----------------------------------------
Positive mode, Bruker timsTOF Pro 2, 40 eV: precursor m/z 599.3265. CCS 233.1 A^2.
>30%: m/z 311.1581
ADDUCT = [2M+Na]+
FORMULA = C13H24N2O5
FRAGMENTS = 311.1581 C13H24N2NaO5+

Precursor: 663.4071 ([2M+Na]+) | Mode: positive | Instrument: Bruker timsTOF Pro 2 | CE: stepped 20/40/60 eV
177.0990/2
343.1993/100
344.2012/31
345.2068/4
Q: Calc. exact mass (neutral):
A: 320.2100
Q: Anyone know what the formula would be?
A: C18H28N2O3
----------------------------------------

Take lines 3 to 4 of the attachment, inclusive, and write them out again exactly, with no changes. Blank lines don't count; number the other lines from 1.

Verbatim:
ADDUCT = [2M+Na]+
FORMULA = C13H24N2O5